Nearly a year after traveling to Maui I got around to producing the video. For this video I introduced some new techniques using the go pro. I had experimented with the go pro 3 in Vancouver before heading off from Hawaii. I found the go pro suction cup mount to be the most useful especially for mounting it to the car of the hood for the driving tours. The footage from the go pro allowed me to deliver a first person perspective of actually driving in Maui. The go pro and the suction cup mount also came in handy in the water. I used a wooden paddle board and mounted the go pro to this flat surface. It made it easy to get stable footage of myself in the water. I experimented with the higher resolution rates on the go pro, but found the 1080p 60fps to me the sweet spot. The ability to download an app for the iphone and connect it to the go pro 3 with wifi made programming the go pro a breeze. As I didn’t have the back display I would use the connection from my iphone to at least frame the camera angle I wanted despite a slight delay. After I had the angle and frame I wanted I turned off the go pro wifi to maximize the battery life on the go pro.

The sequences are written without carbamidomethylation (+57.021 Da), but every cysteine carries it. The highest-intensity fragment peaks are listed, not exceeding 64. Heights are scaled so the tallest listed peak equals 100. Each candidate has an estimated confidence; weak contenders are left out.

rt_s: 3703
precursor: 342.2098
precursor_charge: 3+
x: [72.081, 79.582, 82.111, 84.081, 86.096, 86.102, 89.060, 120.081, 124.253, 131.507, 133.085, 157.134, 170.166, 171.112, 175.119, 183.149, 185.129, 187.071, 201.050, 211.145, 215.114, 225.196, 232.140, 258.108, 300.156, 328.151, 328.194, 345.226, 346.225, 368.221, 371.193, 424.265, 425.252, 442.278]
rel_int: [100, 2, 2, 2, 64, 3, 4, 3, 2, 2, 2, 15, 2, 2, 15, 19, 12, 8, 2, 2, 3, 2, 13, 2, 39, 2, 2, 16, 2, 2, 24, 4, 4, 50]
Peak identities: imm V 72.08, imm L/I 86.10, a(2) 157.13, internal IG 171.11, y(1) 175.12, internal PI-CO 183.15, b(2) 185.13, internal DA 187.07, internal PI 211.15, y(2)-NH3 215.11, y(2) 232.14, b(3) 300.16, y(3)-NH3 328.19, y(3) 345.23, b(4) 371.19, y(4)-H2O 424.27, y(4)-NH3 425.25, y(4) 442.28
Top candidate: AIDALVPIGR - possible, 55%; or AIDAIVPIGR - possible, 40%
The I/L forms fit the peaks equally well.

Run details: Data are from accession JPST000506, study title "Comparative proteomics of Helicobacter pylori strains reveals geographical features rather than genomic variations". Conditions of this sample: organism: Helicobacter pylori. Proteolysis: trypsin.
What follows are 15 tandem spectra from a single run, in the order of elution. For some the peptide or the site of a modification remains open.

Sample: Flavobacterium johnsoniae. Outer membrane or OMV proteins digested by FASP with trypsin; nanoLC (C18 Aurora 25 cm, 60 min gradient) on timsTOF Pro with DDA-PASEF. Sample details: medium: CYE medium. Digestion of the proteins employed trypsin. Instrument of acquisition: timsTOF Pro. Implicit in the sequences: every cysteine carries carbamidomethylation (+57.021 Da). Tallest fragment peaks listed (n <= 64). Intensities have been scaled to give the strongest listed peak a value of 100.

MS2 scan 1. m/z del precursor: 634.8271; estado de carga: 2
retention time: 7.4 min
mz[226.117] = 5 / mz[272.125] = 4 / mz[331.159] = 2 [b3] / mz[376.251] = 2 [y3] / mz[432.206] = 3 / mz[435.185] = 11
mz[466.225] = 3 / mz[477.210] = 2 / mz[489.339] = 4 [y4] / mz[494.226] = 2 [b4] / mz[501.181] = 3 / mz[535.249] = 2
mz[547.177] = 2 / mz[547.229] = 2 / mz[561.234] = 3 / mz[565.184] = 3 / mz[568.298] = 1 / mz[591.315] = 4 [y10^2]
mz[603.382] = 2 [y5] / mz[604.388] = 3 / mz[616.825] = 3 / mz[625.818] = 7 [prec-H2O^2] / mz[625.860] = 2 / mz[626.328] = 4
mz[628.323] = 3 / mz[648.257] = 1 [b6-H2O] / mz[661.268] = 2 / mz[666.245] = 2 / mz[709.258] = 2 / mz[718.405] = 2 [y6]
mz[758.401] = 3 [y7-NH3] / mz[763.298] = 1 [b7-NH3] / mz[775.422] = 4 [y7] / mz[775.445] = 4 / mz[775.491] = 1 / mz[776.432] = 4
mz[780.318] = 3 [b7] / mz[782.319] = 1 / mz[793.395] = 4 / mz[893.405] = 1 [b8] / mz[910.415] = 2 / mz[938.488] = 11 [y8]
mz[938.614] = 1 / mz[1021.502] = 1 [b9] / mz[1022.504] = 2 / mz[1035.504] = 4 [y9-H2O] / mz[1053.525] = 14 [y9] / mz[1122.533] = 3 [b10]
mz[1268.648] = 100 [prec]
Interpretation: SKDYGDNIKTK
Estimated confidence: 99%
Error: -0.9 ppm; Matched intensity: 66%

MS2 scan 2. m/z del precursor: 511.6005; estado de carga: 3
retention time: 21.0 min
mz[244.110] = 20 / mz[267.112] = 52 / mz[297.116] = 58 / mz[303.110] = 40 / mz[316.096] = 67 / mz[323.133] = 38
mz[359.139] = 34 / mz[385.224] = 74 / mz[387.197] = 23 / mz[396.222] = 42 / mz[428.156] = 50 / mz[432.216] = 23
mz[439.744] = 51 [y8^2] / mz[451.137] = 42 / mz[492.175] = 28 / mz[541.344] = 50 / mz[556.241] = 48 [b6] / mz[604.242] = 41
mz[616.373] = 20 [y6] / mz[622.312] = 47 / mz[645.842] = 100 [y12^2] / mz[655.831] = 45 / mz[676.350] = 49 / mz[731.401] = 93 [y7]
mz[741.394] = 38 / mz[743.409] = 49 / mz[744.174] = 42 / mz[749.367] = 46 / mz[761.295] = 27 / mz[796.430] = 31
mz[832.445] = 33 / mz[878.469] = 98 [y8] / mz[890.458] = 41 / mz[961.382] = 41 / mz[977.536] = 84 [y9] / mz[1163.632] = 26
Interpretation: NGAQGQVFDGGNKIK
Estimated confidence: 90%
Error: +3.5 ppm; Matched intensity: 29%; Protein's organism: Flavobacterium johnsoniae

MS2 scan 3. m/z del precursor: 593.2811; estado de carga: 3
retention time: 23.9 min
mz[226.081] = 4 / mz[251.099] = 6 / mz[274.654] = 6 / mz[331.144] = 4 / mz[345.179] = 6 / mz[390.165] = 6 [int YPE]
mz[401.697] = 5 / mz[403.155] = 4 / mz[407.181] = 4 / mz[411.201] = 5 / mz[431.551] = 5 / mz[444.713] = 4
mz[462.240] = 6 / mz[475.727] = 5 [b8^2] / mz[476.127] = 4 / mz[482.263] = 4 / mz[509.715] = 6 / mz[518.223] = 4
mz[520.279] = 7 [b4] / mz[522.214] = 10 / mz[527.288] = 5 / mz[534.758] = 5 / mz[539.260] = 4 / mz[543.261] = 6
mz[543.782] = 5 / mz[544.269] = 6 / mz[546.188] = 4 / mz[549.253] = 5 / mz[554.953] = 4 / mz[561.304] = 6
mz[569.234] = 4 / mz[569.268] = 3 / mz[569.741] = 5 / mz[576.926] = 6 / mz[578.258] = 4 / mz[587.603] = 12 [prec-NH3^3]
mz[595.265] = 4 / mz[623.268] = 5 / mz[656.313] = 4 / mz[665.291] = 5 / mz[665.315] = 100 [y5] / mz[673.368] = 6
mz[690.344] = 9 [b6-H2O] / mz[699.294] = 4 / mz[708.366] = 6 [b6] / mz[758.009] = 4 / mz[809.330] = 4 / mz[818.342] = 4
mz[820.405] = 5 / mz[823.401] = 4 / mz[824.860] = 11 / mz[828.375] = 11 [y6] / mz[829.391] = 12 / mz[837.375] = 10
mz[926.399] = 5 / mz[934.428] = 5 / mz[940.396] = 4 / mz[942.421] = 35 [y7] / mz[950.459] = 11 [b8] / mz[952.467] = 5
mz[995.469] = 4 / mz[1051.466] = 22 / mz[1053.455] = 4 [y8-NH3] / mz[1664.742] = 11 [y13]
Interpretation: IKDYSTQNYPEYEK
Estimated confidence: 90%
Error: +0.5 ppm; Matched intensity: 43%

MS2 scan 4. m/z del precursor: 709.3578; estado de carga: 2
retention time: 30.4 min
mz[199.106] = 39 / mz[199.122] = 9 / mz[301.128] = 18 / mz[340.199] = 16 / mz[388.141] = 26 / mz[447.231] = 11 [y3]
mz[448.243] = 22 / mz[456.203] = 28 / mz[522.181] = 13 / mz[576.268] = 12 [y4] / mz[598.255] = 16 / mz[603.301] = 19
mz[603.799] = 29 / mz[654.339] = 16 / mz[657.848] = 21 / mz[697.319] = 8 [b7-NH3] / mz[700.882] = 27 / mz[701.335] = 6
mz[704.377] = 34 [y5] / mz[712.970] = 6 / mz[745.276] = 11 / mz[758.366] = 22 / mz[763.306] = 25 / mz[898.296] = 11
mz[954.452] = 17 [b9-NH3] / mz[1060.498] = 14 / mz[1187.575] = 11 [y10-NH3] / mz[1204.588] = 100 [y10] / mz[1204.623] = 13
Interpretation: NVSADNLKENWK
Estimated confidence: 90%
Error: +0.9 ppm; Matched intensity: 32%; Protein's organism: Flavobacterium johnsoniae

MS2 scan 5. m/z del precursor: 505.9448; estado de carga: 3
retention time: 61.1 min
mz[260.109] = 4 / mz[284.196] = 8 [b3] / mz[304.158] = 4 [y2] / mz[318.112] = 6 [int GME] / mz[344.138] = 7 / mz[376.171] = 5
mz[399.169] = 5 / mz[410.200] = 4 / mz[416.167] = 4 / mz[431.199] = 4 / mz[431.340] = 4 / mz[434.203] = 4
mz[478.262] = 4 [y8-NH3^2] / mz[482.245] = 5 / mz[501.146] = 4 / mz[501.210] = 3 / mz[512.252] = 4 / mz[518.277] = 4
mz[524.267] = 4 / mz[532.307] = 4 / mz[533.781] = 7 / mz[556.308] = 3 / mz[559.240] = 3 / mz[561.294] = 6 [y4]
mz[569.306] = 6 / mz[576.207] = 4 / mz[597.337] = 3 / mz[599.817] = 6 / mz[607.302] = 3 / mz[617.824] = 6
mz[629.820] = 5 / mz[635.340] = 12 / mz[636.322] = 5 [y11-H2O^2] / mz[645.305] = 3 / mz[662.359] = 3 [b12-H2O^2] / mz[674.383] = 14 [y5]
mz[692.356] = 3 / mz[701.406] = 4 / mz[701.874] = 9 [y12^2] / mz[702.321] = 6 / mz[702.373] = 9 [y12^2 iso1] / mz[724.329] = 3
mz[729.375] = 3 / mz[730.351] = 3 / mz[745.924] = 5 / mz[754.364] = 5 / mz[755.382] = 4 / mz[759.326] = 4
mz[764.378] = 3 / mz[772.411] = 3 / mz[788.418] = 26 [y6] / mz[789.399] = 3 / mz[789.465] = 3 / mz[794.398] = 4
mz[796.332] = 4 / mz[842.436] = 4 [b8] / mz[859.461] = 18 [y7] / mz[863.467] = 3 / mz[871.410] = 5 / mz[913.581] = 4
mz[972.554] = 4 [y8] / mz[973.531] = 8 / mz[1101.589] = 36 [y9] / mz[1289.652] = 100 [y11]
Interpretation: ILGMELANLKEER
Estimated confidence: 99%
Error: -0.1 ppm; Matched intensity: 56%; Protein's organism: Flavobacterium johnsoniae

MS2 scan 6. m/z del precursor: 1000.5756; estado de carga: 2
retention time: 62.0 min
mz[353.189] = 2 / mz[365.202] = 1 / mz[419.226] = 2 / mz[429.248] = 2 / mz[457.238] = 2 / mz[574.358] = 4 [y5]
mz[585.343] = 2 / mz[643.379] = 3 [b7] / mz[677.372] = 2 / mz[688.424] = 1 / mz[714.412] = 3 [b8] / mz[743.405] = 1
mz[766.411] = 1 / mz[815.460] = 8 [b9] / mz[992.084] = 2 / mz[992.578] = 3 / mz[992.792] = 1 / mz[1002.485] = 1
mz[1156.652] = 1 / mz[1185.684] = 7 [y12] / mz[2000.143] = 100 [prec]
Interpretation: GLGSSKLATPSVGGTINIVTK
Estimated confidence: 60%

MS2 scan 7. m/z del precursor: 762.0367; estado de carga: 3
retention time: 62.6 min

The ocean front of Maui was just breath-taking. I used my cinevate dolly to add that extra wow factor from the patio of our ocean front apartment. I also took the dolly off the tripod with a wide 11-16mm tokina lens to capture a low angle shot where you could see the detail on the beach sand. We had to rent a car to get around Maui, but from a video perspective it was essential for filming the driving tours up to the haleakea. It also helped me transport the heavy dolly and tripod to get those high production value shots in the field.
- Canon 6d SLR
- Cinevate Atlas Slider
- Go Pro 3 with suction cup mount
- Canon 24-105mm F4 L series
- Tokina 11-16mm
- Canon 7d SLR
- Manfrotto tripod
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